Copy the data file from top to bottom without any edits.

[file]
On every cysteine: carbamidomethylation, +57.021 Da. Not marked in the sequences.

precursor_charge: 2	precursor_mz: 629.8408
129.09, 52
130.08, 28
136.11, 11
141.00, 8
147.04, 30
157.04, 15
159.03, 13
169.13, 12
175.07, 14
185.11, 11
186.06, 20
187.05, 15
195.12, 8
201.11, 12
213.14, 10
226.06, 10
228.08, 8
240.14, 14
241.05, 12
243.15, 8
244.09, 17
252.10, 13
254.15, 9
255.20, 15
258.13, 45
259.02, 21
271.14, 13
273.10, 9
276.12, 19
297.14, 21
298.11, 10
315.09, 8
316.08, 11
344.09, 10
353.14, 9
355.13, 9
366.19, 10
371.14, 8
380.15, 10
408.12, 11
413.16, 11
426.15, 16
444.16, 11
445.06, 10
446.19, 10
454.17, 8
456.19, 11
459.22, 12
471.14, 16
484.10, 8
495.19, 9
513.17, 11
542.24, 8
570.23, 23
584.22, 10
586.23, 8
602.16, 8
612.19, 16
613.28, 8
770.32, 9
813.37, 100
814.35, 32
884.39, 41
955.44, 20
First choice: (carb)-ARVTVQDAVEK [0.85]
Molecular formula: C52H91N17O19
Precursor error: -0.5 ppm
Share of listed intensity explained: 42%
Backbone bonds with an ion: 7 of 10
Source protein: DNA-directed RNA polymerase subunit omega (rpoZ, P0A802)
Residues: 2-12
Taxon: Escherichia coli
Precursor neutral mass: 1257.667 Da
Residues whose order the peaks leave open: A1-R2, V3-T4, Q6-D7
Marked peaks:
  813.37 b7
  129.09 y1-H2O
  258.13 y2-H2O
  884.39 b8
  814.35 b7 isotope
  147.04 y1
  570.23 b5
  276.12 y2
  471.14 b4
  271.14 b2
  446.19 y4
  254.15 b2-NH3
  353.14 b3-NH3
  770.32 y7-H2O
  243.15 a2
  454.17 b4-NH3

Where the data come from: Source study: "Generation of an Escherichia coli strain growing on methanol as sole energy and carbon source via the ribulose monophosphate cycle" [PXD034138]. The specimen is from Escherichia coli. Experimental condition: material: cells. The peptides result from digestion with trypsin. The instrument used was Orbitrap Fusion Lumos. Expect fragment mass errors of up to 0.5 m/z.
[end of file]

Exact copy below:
On every cysteine: carbamidomethylation, +57.021 Da. Not marked in the sequences.

precursor_charge: 2	precursor_mz: 629.8408
129.09, 52
130.08, 28
136.11, 11
141.00, 8
147.04, 30
157.04, 15
159.03, 13
169.13, 12
175.07, 14
185.11, 11
186.06, 20
187.05, 15
195.12, 8
201.11, 12
213.14, 10
226.06, 10
228.08, 8
240.14, 14
241.05, 12
243.15, 8
244.09, 17
252.10, 13
254.15, 9
255.20, 15
258.13, 45
259.02, 21
271.14, 13
273.10, 9
276.12, 19
297.14, 21
298.11, 10
315.09, 8
316.08, 11
344.09, 10
353.14, 9
355.13, 9
366.19, 10
371.14, 8
380.15, 10
408.12, 11
413.16, 11
426.15, 16
444.16, 11
445.06, 10
446.19, 10
454.17, 8
456.19, 11
459.22, 12
471.14, 16
484.10, 8
495.19, 9
513.17, 11
542.24, 8
570.23, 23
584.22, 10
586.23, 8
602.16, 8
612.19, 16
613.28, 8
770.32, 9
813.37, 100
814.35, 32
884.39, 41
955.44, 20
First choice: (carb)-ARVTVQDAVEK [0.85]
Molecular formula: C52H91N17O19
Precursor error: -0.5 ppm
Share of listed intensity explained: 42%
Backbone bonds with an ion: 7 of 10
Source protein: DNA-directed RNA polymerase subunit omega (rpoZ, P0A802)
Residues: 2-12
Taxon: Escherichia coli
Precursor neutral mass: 1257.667 Da
Residues whose order the peaks leave open: A1-R2, V3-T4, Q6-D7
Marked peaks:
  813.37 b7
  129.09 y1-H2O
  258.13 y2-H2O
  884.39 b8
  814.35 b7 isotope
  147.04 y1
  570.23 b5
  276.12 y2
  471.14 b4
  271.14 b2
  446.19 y4
  254.15 b2-NH3
  353.14 b3-NH3
  770.32 y7-H2O
  243.15 a2
  454.17 b4-NH3

Where the data come from: Source study: "Generation of an Escherichia coli strain growing on methanol as sole energy and carbon source via the ribulose monophosphate cycle" [PXD034138]. The specimen is from Escherichia coli. Experimental condition: material: cells. The peptides result from digestion with trypsin. The instrument used was Orbitrap Fusion Lumos. Expect fragment mass errors of up to 0.5 m/z.